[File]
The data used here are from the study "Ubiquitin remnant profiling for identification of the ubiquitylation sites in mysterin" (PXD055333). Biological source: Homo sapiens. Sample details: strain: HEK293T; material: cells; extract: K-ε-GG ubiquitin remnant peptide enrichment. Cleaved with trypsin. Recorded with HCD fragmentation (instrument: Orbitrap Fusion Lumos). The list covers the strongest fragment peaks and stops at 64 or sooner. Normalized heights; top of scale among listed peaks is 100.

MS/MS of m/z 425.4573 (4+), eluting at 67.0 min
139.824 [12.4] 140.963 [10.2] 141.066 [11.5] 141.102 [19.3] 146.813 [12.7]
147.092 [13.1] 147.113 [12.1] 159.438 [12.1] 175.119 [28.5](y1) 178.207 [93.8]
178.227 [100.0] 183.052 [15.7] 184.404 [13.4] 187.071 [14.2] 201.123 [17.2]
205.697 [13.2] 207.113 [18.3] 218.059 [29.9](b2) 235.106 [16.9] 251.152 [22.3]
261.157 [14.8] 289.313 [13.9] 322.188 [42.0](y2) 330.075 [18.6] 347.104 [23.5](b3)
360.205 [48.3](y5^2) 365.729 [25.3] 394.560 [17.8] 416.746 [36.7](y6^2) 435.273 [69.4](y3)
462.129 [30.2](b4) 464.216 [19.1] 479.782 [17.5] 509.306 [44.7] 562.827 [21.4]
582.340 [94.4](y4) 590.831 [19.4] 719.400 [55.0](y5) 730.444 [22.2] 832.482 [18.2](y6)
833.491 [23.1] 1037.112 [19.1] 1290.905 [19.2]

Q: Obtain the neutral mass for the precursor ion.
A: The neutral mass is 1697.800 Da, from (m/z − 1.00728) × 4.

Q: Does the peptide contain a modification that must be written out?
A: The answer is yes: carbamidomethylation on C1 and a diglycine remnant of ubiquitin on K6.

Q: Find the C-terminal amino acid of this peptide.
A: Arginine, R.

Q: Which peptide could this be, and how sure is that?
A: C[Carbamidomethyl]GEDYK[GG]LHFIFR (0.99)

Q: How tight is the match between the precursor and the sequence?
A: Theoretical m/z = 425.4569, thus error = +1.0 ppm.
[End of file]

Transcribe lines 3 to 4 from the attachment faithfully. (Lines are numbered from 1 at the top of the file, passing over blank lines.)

139.824 [12.4] 140.963 [10.2] 141.066 [11.5] 141.102 [19.3] 146.813 [12.7]
147.092 [13.1] 147.113 [12.1] 159.438 [12.1] 175.119 [28.5](y1) 178.207 [93.8]